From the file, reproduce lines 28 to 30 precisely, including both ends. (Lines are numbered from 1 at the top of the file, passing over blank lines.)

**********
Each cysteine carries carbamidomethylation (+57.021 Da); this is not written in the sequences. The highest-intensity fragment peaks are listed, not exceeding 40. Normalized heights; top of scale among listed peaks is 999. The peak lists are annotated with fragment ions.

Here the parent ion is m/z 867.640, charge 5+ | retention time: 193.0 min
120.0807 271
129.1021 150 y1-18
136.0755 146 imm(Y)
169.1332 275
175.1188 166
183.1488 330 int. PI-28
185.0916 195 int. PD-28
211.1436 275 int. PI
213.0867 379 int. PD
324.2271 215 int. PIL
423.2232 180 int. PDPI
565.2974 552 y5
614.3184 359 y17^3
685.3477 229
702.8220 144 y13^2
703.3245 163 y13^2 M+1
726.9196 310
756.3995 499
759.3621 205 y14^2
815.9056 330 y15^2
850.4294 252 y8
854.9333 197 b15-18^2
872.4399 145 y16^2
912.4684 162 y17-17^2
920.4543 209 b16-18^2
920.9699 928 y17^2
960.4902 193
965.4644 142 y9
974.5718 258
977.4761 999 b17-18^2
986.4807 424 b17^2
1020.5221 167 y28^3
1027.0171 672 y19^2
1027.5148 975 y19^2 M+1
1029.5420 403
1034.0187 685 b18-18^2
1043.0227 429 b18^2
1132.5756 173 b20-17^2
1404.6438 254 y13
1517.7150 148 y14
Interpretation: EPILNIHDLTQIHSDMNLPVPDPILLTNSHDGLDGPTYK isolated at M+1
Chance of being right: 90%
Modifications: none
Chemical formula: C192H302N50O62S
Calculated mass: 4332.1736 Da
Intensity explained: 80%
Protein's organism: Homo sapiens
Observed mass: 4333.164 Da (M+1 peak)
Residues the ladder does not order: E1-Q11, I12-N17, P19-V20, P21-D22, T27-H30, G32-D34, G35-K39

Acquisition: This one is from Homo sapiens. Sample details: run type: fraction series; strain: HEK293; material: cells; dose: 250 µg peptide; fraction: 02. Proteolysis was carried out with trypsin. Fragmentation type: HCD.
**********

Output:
920.9699 928 y17^2
960.4902 193
965.4644 142 y9